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51

I've been a hammock backpacker for about three and a half years now. I love it. There's not a better way to backpack in the summer in my opinion. But despite numerous advantages to hammocking, there are some downsides (tradeoffs): The biggest potential downside, as others have mentioned, is heat loss from the underside of the hammock, something my friends ...


30

There is another post in which my answer deals with this question among other things. I have not yet met anyone that has tried to sleep with two people in a hammock that still practices it. I have tried it, and while it's ok for a short nap or just relaxing, for overnight and/or multiple nights it's just not comfortable or practical. I have owned two ENO ...


24

Being in a hammock shouldn't change anything. A tent is not any safer, and may be more dangerous, since you don't have visibility of the area around you. Buy or borrow a copy of Trail Life, there's a good discussion of the issues with using a tent. A tarp is my preference over a hammock or a tent, because they make for a dryer and more comfortable night's ...


23

The load limit for directly mounted roof bars is around 60kg - 70kg for ordinary (European) cars. Usually the load limit for rail mounted bars is lower, but that's for vertical and dynamic load. This is a static load so you're probably ok. Basically if it was my own car and not in great condition I'd do it, attaching the hammock to the far rail and hanging ...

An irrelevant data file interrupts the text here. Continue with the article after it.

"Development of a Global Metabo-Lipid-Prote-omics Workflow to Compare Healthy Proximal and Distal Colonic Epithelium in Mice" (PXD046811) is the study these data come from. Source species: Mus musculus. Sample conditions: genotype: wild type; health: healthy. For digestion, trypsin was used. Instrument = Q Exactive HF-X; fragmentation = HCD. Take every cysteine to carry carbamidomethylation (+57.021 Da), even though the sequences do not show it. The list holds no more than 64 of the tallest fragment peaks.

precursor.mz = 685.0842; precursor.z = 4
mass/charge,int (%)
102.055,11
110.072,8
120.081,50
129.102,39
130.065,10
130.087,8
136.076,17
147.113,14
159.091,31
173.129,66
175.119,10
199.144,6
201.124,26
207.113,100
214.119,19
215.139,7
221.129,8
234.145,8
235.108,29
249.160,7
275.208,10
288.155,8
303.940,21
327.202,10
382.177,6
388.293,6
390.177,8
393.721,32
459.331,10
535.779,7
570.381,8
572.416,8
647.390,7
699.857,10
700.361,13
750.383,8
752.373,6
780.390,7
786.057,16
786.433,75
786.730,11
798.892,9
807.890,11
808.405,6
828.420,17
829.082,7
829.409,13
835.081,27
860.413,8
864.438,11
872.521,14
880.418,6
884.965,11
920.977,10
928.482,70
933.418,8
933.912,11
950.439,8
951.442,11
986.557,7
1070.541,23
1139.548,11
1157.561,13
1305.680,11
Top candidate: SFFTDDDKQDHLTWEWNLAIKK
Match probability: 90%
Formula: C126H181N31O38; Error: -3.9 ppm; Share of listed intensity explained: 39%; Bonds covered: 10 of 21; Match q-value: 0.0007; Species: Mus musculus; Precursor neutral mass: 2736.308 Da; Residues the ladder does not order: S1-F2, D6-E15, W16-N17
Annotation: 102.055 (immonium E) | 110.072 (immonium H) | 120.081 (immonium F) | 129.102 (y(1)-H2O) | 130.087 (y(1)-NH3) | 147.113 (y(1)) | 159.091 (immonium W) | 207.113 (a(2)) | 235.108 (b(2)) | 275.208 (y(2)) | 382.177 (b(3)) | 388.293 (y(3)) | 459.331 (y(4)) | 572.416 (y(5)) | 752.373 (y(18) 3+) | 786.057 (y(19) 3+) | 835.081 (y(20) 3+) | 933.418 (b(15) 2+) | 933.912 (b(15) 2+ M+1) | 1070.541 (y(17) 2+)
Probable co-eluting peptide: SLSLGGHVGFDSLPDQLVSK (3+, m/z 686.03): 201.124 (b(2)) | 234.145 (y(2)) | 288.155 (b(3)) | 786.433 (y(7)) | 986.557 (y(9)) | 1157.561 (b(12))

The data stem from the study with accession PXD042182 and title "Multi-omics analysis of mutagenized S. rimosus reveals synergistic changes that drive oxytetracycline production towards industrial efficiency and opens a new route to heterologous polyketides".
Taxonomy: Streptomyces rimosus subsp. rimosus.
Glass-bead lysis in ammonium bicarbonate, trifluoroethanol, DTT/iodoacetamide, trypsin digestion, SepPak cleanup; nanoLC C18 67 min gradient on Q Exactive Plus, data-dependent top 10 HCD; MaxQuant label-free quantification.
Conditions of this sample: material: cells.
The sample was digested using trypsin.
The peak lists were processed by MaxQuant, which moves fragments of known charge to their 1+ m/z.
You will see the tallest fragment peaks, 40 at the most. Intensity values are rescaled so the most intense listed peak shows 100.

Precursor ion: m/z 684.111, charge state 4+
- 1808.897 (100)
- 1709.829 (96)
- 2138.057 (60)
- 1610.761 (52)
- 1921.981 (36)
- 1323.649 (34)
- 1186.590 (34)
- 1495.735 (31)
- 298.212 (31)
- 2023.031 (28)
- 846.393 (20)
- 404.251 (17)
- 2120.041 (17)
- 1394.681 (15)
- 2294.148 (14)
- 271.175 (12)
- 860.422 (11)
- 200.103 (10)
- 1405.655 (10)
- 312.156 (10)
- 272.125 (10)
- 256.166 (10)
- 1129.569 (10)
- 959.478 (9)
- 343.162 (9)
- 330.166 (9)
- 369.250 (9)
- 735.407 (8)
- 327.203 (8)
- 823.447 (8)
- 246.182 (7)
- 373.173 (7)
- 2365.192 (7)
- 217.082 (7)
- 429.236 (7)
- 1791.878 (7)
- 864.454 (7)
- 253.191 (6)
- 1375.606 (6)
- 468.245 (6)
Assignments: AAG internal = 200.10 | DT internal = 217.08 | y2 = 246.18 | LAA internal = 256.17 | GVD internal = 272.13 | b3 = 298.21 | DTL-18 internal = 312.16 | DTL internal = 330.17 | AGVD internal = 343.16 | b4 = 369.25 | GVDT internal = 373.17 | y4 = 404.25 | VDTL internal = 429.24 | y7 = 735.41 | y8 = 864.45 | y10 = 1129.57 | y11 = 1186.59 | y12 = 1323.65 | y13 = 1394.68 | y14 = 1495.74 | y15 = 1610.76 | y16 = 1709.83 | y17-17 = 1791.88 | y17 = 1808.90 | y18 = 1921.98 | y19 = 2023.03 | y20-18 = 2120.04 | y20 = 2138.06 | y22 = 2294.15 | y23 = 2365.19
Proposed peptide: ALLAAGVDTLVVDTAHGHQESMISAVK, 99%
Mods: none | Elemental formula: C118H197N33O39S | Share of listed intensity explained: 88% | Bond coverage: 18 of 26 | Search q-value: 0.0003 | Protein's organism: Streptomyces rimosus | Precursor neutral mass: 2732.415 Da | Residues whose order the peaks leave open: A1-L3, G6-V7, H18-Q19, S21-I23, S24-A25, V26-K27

20

I hang my hammocks using the same slings I use for anchors while climbing, a girth hitch around the the tree is more than sufficient, but wrapping the sling around the tree twice, then tying it with a water knot is best. It holds well, it's easy to adjust the height, and it doesn't slip when weighted. The wide surface area of the webbing is better for the ...


17

My experience comes mostly from backpacking in remote areas without already made tent sites. I have found that a hammock is better for me and my style of camping. If you are mostly a car-camper and are used to pulling your SUV up to a pad site, YMMV. Following are the reasons I believe a Hammock is better than a Tent. Weight - In all but the coldest ...


16

I've been hammock camping for about four years, and there are a few issues you should be aware of. First, as already noted in the comments under your original question, insulation is critically important. I know that below about 65 F (18 C), I sleep uncomfortably cold. This is because your insulation (sleeping bag) beneath you is compressed by your body ...